Fair Labor Standards Act’s Revised Overtime Regulations Now on Hold

Fair Labor Standards Act’s Revised Overtime Regulations Now on Hold

My last post provided a simplified explanation of the Fair Labor Standards Act’s (FLSA) revised regulations which were set to take effect on December 1, 2016.  Well, what a difference a couple of weeks make.  On November 22, 2016, a Federal Judge in Texas ruled in favor of twenty-one states, the US Chamber of Commerce and other groups’ which challenged the US Department of Labor’s authority to make such a sweeping change, which included automatic upward adjustments to the salary threshold every three (3) years.

Although many employers, especially small businesses, are celebrating this temporary injunction, it is important to remember that it is temporary.  There is no guarantee that it will become permanent, but for now at least they can hold off on transitioning employees whose salaries are within the $23,660 current threshold to $47, 476 proposed threshold to non-exempt.

Judge Amos Mazzant, of U.S. District Court for the Eastern District of Texas issued the injunction blocking the new rules.  An article on the Society for Human Resource Management’s website, www.shrm.org, quoted Judge Mazzant as stating that the US Department of Labor “has admitted that it cannot create an evaluation ‘based on salary alone.’ ” However, “this significant increase to the salary level creates essentially a de facto salary-only test.  If Congress intended the salary requirement to supplant the duties test, then Congress—and not the department—should make that change.”

So what does this mean for the potentially affected employees, their employers, and HR professionals like myself?  The SHRM article recommends that employers who have already either raised employees’ salaries to meet the proposed new salary threshold, or reclassified formerly exempt employees to non-exempt as required by the proposed new threshold, not reverse those changes.  The article also suggests that employers who were waiting until December 1, 2016 to implement the changes hold off until a final ruling regarding the litigation is made.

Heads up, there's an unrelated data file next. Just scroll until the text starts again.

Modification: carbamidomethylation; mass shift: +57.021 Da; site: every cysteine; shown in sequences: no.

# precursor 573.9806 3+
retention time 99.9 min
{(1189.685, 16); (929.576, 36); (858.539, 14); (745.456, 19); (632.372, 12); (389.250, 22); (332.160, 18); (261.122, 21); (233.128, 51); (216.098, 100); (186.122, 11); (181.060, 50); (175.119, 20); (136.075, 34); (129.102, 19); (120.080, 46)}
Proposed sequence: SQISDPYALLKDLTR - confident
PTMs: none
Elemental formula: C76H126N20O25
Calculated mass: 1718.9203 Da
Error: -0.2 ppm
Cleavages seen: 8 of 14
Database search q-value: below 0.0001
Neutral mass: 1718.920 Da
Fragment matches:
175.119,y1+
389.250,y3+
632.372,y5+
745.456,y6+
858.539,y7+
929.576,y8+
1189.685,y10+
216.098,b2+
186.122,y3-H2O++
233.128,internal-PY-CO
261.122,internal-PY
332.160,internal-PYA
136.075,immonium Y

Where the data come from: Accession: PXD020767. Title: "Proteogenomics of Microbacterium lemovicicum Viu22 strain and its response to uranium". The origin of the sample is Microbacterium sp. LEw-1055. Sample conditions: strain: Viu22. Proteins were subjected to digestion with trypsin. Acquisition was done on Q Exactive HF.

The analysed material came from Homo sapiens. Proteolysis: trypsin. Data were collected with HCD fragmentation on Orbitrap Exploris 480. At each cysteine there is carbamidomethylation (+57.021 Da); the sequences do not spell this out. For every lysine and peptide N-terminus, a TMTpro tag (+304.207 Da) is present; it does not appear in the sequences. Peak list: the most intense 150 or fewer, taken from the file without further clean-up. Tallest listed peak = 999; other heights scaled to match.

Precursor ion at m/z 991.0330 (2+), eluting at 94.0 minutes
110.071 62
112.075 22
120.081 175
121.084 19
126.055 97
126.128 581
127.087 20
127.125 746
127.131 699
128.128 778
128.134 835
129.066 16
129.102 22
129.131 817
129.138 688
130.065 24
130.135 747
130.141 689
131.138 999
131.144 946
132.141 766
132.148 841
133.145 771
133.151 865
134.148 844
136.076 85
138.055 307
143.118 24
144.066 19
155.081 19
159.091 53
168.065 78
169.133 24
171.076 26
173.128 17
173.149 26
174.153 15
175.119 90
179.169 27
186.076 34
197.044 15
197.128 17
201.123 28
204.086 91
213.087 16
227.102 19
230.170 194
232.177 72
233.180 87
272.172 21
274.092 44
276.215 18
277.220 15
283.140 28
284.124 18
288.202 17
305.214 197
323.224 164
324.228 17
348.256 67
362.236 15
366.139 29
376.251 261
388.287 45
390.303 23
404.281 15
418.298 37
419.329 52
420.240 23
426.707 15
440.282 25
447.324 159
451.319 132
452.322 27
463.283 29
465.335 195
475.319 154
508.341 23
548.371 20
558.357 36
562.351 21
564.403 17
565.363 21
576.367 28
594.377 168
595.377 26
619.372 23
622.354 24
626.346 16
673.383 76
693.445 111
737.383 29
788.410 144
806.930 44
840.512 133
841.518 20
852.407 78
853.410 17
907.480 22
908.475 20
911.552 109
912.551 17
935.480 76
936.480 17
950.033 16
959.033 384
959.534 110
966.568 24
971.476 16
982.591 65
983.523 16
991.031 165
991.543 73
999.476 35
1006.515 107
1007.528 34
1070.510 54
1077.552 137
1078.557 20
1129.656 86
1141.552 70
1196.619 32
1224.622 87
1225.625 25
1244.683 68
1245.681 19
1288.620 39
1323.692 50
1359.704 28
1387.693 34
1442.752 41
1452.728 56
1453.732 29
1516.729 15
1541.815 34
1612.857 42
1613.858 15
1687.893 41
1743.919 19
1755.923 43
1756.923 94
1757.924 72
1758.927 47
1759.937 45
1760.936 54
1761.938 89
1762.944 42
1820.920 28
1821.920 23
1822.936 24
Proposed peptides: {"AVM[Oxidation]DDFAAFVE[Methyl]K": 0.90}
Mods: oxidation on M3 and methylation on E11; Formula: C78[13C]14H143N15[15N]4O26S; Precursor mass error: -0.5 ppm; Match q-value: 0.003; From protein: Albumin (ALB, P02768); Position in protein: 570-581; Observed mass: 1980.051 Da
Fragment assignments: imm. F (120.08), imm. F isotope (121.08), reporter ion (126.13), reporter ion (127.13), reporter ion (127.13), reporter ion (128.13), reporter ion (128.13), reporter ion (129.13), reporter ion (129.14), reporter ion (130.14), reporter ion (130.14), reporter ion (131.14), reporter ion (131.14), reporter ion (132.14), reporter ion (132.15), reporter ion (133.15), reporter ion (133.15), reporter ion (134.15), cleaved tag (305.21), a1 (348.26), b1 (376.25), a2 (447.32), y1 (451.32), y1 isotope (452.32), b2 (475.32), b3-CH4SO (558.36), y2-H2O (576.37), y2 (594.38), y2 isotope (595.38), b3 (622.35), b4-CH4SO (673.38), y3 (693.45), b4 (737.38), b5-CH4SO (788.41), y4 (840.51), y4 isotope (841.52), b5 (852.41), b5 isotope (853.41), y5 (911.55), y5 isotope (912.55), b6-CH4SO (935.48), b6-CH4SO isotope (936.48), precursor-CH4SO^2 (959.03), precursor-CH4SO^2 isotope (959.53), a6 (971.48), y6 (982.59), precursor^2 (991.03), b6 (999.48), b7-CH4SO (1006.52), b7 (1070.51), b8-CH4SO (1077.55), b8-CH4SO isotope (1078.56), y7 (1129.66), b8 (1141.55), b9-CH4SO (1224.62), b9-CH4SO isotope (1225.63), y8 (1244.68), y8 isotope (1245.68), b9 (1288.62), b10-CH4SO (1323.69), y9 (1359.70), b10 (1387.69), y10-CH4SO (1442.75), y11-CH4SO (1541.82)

For more information on this subject, visit https://www.shrm.org/ResourcesAndTools/legal-and-compliance/employment-law/Pages/judge-blocks-flsa-overtime-rule.aspx.

Author: FirstWeb

FirstWeb
Who Is Cynthia B. Okonkwo? I am a wife and a mom who is a people person by heart. I live in metro-Atlanta and work as a Human Resources professional and have over twenty-four years experience in the field. My experience includes Compensation, Training, Recruiting, Employee Relations, Benefits, and Selection Procedure Development; however, Employee Relations is my passion because I enjoy interacting with others and helping them to solve problems. I became interested in Human Resources while on a work-study assignment during my sophomore year in undergraduate school. I chose management as my major because I was not quite certain what I wanted to do after college and I knew that an off-shoot of Business Administration was a safe, general choice that could help me get into a number of career fields. My work-study assignment was as an assistant to the campus Director of Career Services. There, I learned to make cold calls to area businesses to seek out employment opportunities for students and alumni. I also learned how to format vacancy announcements and resumes. Since writing had always been one of my strengths, I enjoyed my assignment so much that I requested to be reassigned to that department for most of the remainder of my undergraduate career. My Director also provided resources on job interview preparation and she allowed me to type resumes for students who did not have one and charge $1 per page to make a few extra bucks. I got a full-time job immediately after graduation, but it wasn’t in Human Resources; however, I had a Vice President who took me under his wings and allowed me to review employment applications for job openings at the Distribution Center where I worked, so this helped to strengthen my resume. It took me about two and a half years to secure my first full-time job in the field of human resources where I became a trained test developer for the State’s Government Merit System. From there my career has continued to grow. My blog was born out of my desire to write a book that provides practical job search tips and advice, from a spiritual, holistic perspective. After having drafted about three chapters, I got busy with grad school and obtained my MBA; got married and started a family. In 2013, I became SPHR (Sr. Professional in Human Resources) certified. I started seeing other people’s blogs, became interested and thought that blogging might be a great alternative, or spring board to completing my book, so here we are today. My sincere hope is that what I write will help someone. Enjoy!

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